W3C home > Mailing lists > Public > public-html-bugzilla@w3.org > December 2009

[Bug 8447] Tighter definition on the aside element

From: <bugzilla@wiggum.w3.org>
Date: Mon, 07 Dec 2009 14:09:51 +0000
To: public-html-bugzilla@w3.org
Message-Id: <E1NHeHf-0000bk-0R@wiggum.w3.org>
http://www.w3.org/Bugs/Public/show_bug.cgi?id=8447





--- Comment #2 from Shelley Powers <shelleyp@burningbird.net>  2009-12-07 14:09:50 ---
(In reply to comment #1)
> > If the aside is equivalent to a printed sidebar, there should be no nav
> > elements, and shouldn't be referenced as a web page sidebar. This confuses the
> > semantics of the element, which decreases its value.
> 
> It's intended to be used for anything that's "considered separate from the main
> content of the page".  That can often include navs, and certainly includes the
> majority of what you'd find in a web page sidebar.  Anything that, if removed,
> wouldn't change the meaning of the content is a candidate for wrapping in an
> aside.
> 
> In other words, it's not directly equivalent to a printed sidebar, but is
> pretty well analogous.  You just don't often see navigation in sidebars in
> print; you do on the web.
> 
> > In addition, no navigation should be embedded in an aside element--not if it is
> > to be used for pull quotes or typographical sidebars. Placing navigation in the
> > aside could lead to it being skipped by some user agents, who treat the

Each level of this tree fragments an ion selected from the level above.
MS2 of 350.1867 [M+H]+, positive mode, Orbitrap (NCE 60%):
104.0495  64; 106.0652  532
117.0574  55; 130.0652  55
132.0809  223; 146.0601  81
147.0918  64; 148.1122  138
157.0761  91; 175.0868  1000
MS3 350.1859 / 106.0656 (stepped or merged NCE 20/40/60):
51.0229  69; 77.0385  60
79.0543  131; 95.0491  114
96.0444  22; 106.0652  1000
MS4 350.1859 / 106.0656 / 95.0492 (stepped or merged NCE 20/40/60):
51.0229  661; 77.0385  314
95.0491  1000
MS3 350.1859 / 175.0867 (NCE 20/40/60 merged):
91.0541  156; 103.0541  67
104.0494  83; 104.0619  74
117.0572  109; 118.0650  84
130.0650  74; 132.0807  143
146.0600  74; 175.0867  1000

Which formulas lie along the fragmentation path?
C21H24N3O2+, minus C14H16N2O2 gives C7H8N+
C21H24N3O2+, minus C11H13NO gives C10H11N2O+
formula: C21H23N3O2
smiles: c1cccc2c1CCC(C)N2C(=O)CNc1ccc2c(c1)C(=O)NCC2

> > element's semantics seriously.
> 
> That's precisely what we want.  I have to employ weird tricks to make it easy
> to skip over the navigation and sidebar content for keyboard and screen-reader
> users.  If jumping past these areas was a native ability, it would be much
> better for my users.  Note that "jumping past" is not the same as "ignoring
> completely forever"; you should always be able to read what's in an aside, it's
> just not directly relevant to the content in front of you.
> 


A web sidebar is not the same as a typographical sidebar. It's unfortunate that
the term was used for the web, because sidebars in the web really are nothing
more than separate sections. Their use is specific to the web page, not the
content. 

Originally, the aside element had a clean semantic definition, where it was
that of a typographical sidebar. However, the HTML5 editor "listened" to
developers, and weakened the semantics of the element so it can supposedly be
used as a web page sidebar, or even pseudo-footer navigation[1]. Something that
can be used for a pull quote is not the same thing as something that can be
used for a web page sidebar. 

This was an error. It confuses the semantics of the element. It no longer is
equivalent to a typographical sidebar. It's really nothing more than an element
that represents "something that is no content". 

That's too loose, and not useful. And, unfortunately, such looseness will lead
to confusion about use, and aside will, most likely, end up being used
incorrectly. 

[1] http://html5doctor.com/aside-revisited/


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Received on Monday, 7 December 2009 14:09:59 UTC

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